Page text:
Mineralization for CO₂ sequestration using olivine sorbent in the presence of water vapor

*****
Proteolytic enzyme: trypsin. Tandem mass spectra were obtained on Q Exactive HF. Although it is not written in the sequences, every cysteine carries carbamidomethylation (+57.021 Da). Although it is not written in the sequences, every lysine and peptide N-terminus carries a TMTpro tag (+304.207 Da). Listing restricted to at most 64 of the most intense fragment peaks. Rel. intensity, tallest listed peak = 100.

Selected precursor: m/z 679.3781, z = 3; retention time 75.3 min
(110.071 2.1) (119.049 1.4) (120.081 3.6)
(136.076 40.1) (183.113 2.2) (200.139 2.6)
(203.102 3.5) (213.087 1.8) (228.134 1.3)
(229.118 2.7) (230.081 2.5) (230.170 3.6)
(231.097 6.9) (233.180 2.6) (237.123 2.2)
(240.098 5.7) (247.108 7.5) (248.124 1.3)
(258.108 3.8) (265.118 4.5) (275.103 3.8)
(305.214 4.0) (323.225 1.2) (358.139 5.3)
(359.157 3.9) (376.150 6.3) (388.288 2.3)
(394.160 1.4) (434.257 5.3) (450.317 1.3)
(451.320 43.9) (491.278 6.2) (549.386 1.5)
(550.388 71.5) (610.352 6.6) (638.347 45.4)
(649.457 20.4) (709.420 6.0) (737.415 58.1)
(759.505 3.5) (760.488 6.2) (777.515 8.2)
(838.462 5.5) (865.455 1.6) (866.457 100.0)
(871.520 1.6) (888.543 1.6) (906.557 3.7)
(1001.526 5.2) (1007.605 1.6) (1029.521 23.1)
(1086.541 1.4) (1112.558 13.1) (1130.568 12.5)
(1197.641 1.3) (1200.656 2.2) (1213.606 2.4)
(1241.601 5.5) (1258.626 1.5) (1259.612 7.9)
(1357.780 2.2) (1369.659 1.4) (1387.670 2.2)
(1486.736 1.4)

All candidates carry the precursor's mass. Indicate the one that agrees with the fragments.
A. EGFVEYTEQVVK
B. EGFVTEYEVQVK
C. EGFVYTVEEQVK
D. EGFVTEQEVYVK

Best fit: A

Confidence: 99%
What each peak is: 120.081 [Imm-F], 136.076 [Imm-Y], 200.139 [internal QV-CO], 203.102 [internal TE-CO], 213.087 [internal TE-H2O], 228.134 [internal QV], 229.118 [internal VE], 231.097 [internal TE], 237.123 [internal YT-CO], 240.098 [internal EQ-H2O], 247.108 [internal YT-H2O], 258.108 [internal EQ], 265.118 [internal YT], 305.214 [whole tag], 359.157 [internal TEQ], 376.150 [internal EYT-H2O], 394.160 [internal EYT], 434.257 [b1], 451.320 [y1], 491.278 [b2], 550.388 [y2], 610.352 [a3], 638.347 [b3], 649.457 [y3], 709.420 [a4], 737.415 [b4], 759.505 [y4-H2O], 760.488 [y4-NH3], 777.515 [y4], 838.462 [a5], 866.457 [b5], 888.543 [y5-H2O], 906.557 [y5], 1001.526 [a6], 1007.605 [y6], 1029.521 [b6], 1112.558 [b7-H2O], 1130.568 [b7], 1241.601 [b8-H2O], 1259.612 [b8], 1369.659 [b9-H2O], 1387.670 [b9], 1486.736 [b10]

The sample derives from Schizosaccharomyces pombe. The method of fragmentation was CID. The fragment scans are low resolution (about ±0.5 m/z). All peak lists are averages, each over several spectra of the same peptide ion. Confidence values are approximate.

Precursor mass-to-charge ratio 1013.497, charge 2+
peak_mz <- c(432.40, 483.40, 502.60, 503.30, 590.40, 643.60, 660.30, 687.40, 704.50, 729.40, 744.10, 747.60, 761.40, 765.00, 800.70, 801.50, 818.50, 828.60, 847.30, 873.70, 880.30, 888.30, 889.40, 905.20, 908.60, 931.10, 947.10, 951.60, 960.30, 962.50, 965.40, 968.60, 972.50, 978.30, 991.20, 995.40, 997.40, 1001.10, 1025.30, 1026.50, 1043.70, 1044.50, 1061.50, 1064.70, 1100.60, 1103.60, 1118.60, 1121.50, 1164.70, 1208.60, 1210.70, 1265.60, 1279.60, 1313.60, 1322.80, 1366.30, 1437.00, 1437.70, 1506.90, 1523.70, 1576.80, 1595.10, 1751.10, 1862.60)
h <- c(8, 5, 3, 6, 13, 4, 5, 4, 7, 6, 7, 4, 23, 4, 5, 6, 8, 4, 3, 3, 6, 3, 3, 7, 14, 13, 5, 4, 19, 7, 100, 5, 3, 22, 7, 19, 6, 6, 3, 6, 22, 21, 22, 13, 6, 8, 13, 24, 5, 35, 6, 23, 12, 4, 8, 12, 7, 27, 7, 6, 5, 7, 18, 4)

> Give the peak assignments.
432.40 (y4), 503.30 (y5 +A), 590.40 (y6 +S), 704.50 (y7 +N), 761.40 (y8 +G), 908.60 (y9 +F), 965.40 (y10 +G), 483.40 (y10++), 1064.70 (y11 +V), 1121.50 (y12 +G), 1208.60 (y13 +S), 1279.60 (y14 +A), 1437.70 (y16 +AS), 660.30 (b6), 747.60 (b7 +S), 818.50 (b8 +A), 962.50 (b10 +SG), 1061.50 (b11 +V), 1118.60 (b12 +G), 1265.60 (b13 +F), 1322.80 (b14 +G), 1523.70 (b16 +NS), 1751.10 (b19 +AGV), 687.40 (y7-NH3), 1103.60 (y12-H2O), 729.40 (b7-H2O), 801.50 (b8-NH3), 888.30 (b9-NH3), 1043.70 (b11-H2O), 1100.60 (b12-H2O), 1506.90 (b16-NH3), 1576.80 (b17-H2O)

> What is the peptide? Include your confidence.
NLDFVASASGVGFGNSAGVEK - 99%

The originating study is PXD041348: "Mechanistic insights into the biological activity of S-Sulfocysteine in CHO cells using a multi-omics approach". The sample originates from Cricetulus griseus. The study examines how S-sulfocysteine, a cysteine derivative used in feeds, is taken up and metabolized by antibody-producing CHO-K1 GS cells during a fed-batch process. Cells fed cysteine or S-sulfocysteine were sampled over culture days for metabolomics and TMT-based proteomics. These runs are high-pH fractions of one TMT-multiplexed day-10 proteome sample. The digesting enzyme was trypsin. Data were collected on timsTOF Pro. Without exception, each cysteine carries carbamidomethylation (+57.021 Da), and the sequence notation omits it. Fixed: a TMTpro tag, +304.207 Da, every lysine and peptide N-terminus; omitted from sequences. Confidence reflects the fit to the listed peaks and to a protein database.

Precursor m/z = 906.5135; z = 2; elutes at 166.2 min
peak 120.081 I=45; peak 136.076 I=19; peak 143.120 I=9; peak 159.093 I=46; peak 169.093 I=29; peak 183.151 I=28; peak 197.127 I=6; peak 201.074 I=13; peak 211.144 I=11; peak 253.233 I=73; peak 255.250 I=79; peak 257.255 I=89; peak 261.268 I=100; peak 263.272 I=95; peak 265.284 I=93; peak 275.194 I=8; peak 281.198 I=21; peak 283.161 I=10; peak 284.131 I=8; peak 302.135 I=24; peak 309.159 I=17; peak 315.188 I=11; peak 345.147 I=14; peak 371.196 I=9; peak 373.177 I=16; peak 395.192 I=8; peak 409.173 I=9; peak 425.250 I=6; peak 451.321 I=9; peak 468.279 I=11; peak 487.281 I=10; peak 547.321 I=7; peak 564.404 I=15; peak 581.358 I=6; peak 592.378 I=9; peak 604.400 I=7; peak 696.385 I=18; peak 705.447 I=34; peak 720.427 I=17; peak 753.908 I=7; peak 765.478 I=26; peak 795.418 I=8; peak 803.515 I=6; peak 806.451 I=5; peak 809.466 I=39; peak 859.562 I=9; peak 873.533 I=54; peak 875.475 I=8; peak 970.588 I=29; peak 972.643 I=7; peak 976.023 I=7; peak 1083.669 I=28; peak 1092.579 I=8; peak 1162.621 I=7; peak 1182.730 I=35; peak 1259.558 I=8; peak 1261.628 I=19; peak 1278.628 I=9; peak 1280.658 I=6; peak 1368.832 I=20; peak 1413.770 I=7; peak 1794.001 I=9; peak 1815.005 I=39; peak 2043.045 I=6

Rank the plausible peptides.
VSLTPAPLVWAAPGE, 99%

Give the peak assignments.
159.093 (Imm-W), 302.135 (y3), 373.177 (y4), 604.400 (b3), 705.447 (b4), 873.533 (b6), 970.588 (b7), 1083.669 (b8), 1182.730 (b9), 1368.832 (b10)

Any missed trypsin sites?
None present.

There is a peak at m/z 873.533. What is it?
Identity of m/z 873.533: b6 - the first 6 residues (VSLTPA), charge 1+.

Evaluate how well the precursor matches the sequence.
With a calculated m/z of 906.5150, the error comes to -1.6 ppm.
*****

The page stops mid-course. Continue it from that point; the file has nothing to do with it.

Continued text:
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Mineralization has the potential to capture CO₂. In nature, mineralization is the chemical weathering of alkaline-earth minerals in which stable carbonate minerals are formed, which leads to the removal of CO₂ from the atmosphere. The adsorptive carbonation reaction of olivine ((Mg,Fe)₂SiO₄)), consisting mainly of pure magnesium silicate (Mg₂SiO₄), a main constituent of the Earth’s crust, was carried out to estimate its potential application to the separation of CO₂ in the presence of water vapor in combustion plumes. Based on the thermodynamics for a basis of the reaction mechanism, the olivine carbonation reaction is thermodynamically favorable. Water vapor was found to play an important role in improving the carbonation rate, and experimental results revealed that carbon dioxide carbon dioxide can bind into olivine minerals to form highly stable surface carbonates. The reaction activity of olivine and pure Mg₂SiO₄ in the presence/absence of water vapor was carried out by varying the temperature, reactant concentrations, and space time. Based on changes in CO₂ concentration with time, the reaction kinetic model of pure Mg₂SiO₄carbonation was developed. The reaction order was found to be approximately 1 for CO₂. The activation energy derived for the Arrhenius equation of Mg₂SiO₄-based carbonation is 76.2 ± 4.8 kJ/mol based on the changes in the reaction rates with temperature in the range of 150-200°C. To investigate the molecular reaction mechanism of CO₂ adsorption on the metal oxide surface, forming carbonates, we performed the quantum mechanical calculation of CO₂ adsorption on a CaO (100) surface. It shows that CO₂ molecules strongly react with the CaO surface due to its high reactivity and high basicity. Consequently, this study will basically lay the groundwork for the chemical mechanism of mineral carbonation of olivine with carbon dioxide in the presence of water vapor and as provide relevant information for the practical application of CO₂ sequestration by stable adsorption on mineral silicates.